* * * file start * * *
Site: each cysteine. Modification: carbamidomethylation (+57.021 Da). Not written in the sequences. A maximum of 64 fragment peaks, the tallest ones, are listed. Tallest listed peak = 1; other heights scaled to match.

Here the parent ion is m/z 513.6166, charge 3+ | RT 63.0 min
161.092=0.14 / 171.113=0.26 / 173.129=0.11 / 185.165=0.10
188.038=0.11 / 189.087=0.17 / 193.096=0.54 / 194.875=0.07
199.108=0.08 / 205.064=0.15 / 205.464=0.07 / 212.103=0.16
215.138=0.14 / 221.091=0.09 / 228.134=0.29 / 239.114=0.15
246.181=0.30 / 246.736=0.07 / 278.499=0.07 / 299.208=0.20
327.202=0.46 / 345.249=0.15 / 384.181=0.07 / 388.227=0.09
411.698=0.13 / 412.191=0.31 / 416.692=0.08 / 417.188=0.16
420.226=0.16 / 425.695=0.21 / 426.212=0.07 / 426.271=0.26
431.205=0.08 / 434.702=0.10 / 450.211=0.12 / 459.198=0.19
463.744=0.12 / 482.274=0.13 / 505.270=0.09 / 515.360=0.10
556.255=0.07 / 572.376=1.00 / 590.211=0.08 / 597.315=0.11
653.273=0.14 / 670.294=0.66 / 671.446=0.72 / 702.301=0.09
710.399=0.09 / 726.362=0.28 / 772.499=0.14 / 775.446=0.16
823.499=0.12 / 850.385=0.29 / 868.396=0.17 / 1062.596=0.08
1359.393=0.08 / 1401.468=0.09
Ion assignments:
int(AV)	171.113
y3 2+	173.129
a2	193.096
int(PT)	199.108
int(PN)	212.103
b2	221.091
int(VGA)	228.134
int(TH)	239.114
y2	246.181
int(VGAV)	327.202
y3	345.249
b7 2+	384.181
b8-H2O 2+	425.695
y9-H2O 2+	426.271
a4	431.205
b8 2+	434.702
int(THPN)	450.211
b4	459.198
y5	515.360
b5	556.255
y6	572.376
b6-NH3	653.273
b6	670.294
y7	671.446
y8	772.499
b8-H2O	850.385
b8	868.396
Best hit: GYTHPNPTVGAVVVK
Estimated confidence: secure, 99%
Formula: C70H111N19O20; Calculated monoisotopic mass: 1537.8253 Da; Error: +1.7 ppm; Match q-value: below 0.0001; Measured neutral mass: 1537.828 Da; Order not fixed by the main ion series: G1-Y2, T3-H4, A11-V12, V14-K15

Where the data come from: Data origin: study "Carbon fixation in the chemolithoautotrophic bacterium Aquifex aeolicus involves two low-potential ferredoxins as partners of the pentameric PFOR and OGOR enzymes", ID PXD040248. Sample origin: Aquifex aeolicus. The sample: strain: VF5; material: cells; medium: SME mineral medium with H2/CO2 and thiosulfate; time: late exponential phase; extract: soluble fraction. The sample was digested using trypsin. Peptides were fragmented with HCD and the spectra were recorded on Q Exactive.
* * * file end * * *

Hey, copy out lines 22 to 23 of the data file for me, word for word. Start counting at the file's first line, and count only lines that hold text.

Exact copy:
int(PT)	199.108
int(PN)	212.103